Danny Sobor: Just a window. In
Film, photography, and the internet’s digital filtration system are the first steps in Sobor’s methodology. The digital detritus that Sobor sorts through is grounded in Yandex's reverse image platform, to which he feeds images saved in his inventory. The uncensored platform lends an unbidden flow of visual information, ripe for extraction. Sobor’s method of sourcing reference materials is thus consigned to the back alleys of the internet, as the already tenuous pictures or screenshots are often untraceable, or entirely removed from the internet upon probing. Screenshots and thumbnails are then compiled by Sobor as a means to ignite something convincing enough to render in oils, making their existence concrete as real-world objects.
These are thin paintings, the amount of oil added initially is scant, and Sobor further minimizes his material with the imposition of a dry brush. This methodology produces a veiling effect, as though one must puncture a cloud in order to reach the clarified image. The selection of works in Just a window. In are characterized by a palette comprising pale blue, greenish-yellow, and consistently iron-red undertows. The specific paints that he uses belonged to his father, who passed away unexpectedly in 2019. Small tubes of transparent oxide red and chromium oxide green, in particular, formed the basis of his palette, which Sobor employs here as both tribute and memorial.
Hito Steyerl’s essay “In Defense of the Poor Image” defines the concept as “a ghost of an image, a preview, a thumbnail, an errant idea, an itinerant image distributed for free, squeezed through slow digital connections, compressed, reproduced, ripped, remixed, as well as copied and pasted into other channels of distribution.” She further regards the poor image as one that “is liberated from the vaults of cinemas and archives and thrust into digital uncertainty, at the expense of its own substance.” In Sobor’s world, the prehistoric technology of paint thus meets an age of technologically bent accelerationism, where the complete overabundance of information encumbers users with the weight of digital inheritance.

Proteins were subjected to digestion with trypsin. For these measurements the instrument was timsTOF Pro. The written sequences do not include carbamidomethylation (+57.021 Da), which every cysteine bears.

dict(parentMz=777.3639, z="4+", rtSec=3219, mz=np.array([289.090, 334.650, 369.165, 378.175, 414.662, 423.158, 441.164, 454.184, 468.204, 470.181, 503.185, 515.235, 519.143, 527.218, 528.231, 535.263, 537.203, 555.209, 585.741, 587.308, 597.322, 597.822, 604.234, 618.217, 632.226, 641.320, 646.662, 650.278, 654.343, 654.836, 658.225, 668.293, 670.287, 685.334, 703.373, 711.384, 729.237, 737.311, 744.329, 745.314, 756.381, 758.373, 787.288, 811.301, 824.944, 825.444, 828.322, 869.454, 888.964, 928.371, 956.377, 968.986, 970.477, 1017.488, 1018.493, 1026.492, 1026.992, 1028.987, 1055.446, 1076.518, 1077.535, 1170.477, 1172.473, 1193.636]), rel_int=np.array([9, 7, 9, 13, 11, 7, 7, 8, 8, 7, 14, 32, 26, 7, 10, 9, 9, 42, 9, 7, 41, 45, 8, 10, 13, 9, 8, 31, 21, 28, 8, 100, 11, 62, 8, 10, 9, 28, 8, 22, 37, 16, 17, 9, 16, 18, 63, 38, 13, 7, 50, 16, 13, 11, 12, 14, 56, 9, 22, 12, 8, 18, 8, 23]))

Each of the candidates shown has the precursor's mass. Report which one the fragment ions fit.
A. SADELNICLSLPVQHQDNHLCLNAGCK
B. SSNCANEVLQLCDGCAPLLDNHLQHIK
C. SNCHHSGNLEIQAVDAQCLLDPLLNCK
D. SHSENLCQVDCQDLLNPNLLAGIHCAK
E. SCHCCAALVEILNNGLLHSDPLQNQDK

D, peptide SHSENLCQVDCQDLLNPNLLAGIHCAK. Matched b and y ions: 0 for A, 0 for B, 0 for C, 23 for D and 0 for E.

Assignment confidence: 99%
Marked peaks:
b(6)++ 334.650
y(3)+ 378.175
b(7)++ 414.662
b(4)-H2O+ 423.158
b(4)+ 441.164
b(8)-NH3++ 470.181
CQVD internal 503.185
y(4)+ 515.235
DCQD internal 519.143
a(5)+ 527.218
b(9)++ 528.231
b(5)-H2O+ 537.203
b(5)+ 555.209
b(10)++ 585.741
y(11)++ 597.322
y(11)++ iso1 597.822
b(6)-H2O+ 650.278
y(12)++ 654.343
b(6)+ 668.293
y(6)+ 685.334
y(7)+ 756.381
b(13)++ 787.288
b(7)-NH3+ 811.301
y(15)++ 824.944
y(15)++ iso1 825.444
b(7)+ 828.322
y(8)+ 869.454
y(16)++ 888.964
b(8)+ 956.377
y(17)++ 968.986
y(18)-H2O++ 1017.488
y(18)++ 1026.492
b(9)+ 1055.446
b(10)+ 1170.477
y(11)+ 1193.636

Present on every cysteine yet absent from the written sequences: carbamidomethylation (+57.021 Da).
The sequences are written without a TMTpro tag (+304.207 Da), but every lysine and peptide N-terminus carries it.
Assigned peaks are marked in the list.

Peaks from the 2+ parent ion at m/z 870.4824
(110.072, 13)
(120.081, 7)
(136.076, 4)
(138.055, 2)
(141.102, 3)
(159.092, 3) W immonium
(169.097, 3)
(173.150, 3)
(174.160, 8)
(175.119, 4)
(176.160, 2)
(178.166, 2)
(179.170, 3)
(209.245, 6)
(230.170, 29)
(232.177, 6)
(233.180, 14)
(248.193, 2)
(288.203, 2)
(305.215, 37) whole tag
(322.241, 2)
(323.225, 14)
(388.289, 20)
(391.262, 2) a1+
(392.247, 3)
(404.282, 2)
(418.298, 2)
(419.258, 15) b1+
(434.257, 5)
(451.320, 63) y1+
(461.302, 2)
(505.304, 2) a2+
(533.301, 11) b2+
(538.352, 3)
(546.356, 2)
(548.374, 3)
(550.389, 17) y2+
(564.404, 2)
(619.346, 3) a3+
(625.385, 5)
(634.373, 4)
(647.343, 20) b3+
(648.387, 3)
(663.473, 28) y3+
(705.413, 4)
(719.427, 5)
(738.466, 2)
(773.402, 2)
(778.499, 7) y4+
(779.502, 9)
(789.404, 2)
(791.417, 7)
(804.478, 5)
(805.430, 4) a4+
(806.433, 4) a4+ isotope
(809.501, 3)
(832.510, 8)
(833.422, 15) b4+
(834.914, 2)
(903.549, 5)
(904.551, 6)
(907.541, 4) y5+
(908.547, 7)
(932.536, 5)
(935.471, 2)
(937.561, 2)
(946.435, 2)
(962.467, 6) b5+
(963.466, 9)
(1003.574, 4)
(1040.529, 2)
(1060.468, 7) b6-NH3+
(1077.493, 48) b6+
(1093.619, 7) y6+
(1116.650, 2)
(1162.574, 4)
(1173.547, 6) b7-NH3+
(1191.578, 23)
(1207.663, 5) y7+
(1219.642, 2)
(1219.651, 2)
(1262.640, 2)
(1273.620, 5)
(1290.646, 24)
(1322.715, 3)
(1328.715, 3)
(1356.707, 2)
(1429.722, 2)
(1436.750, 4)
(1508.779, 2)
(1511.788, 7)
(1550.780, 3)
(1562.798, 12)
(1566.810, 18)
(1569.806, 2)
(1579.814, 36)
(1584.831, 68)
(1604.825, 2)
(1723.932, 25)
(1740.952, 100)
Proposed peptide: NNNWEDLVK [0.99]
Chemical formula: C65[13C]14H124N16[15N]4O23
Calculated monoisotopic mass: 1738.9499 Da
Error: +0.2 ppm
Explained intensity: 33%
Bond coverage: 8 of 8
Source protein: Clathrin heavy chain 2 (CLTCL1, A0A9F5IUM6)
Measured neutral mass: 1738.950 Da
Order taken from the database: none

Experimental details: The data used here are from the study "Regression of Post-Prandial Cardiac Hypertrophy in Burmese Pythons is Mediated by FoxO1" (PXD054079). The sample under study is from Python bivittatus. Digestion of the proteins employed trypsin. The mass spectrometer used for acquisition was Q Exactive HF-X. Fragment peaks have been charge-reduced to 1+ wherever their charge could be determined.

Sobor further distances his images from their already alienated position on the internet by rendering them in paint, constantly laboring to find a quiet blur. He also remains sympathetic to Eberhard Havekost’s work, which Barry Schwabsky distinguishes as “representations of something that refuses to be identified.” As Sobor’s paintings are abstracted from indistinct sources, his anonymized images are open to interference from the viewer and the painter, himself. One can inscribe a woman in a window with Hopperesque wistfulness or a haunting chandelier with Anthonie de Lorme’s spectral interiors.
Without clear temporal markers, Sobor’s paintings exist outside of time. He remains largely unburdened by historicity, leaning into and out of painterly sentimentality. While maintaining a foothold in figuration, Sobor calculates the least amount of information that needs to be available for visual coherency. His insistence on foreground-background play, too, contributes its own measure of mystification. The resulting images are difficult to parse in a way that excites the viewer, as the content and form coalesce to orchestrate the paintings’ restless indeterminability.
- Reilly Davidson